April 8 (Monday): Thankfully, the wind died down overnight before we left on our next leg, a 261-mile jaunt to the Wallace State Park near Cameron, MO. There, we were able to camp in a very nice RV site with water and electric hookups and a trailhead just steps away. Feeling much more relaxed than the day before, we hiked several miles around the park trails before retiring for the night.
April 9-12 (Tuesday-Friday): On Tuesday, we continued our near-sprint toward home with a 224-mile drive to the Pine Lake State Park near Eldora, IA. This is the same place we stayed way back when (October 23-24, 2018), our first stop outside of MN on our way south at the beginning of the Excellent Adventure. As faithful readers may recall, there is a golf course right next to the park, and I walked over there with my clubs right after we made camp in a site with an electric hookup. The weather was not too bad, mostly cloudy but warm enough (upper 50s). By the time I had played the 9-hole course twice, the weather began to deteriorate. By late afternoon it was sprinkling, and by late evening it was raining steadily. So, our sprint home stalled out there in Eldora as we were pelted by heavy rain for three days straight. Meanwhile, Minnesota was suffering through a veritable blizzard, so we just hunkered down in Iowa to wait it out. We ended up staying four nights at Pine Lake State Park, without encountering a single other camper. I guess most people realized it was too early for camping.
April 13-21 (Saturday-Saturday-Sunday): On Saturday we boldly ventured north to Minnesota. Almost comically, within a mile or two of crossing the border from Iowa, the ground was covered with snow. The sun was shining brightly, though, doing its best to melt it all away. After a 209-mile drive, we arrived at our son, Nick’s, home in Brooklyn Center, MN. The snow melted within a few days, and we stayed in the Twin Cities for just over a week doing various things, such as recovering our car from son Matt (who had served as its steward all winter), running errands that we had put off while traveling about the country, and visiting with family members, including a lovely Easter dinner at Pat’s brother Allen’s new home in Minnetonka. We actually stayed with Allen and his wife, LeAnne, during the week while the RV rested up in Nick’s driveway for the final leg of the trip home.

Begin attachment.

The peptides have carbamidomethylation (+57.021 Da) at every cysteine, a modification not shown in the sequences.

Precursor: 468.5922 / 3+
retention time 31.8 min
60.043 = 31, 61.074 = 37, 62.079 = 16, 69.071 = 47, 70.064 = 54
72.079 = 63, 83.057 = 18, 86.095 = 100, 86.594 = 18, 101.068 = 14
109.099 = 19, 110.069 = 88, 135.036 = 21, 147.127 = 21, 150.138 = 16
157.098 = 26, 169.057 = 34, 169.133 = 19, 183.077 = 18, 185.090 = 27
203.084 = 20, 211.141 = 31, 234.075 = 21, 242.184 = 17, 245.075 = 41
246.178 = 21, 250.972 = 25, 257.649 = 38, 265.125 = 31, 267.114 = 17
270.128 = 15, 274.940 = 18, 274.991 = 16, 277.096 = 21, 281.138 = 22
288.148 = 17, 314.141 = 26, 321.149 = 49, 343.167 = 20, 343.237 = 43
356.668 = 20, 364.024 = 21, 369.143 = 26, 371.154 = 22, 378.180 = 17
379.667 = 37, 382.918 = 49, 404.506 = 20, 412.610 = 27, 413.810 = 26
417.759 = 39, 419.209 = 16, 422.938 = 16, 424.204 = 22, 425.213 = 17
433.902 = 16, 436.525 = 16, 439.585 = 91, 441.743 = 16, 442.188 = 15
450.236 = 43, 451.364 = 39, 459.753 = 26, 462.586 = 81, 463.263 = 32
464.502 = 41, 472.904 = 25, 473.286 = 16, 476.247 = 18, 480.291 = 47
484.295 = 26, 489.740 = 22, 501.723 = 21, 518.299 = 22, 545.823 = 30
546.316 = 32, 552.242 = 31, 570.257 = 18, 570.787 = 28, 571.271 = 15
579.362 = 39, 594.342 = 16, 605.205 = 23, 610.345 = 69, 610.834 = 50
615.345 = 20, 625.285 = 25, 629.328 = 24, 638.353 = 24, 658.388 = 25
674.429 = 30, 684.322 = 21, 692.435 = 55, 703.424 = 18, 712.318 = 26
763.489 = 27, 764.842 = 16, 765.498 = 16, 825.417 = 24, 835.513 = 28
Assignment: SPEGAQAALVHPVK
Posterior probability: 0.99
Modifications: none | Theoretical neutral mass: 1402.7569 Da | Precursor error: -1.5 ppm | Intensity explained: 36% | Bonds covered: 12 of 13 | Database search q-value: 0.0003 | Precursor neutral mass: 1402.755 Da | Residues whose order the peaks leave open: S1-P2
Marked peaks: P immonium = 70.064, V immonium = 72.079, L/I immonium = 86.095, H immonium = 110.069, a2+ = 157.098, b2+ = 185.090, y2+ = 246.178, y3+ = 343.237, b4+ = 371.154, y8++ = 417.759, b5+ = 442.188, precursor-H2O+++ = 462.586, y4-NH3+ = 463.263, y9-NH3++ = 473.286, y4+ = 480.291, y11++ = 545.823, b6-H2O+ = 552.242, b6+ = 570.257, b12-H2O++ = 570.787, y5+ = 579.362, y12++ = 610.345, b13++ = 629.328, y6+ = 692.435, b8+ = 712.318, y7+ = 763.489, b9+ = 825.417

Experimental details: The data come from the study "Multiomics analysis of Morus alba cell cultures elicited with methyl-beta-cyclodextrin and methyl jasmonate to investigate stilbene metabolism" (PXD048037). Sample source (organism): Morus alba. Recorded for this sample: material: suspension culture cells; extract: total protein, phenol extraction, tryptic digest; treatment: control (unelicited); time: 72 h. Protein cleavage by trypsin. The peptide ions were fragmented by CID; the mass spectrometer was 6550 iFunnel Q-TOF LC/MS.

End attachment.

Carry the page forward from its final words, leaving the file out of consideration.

April 22 (Monday): After one final, 268-mile drive, I arrived home with the RV on Monday afternoon.
So that’s the end of our Excellent Adventure! Below is a map of our travels home from the Grand Canyon. (Click here for maps of the entire trip.)
Thanks to those faithful readers who have followed the adventure! I’ll leave you with a few final notes:
- From October 22, 2018 through April 22, 2019, we travelled 10,200 miles in the RV, plus several hundred more (not tracked) in three rental cars and our own car.
- We visited 11 states, 9 National Parks, 2 National Monuments, 1 National Recreation Area, and 12 or more State Parks in Iowa, Missouri, Kansas, Oklahoma, Texas, New Mexico, Arizona, and California.
- We stayed at a wide array of RV Parks, from simple campgrounds with 10 or 20 sites to elaborate villages with over a thousand sites. All of them were nice, but I enjoyed the less fancy ones better.
- We had more fun than any two senior citizens have a right to expect, and we can’t wait to make another RV trip starting this fall.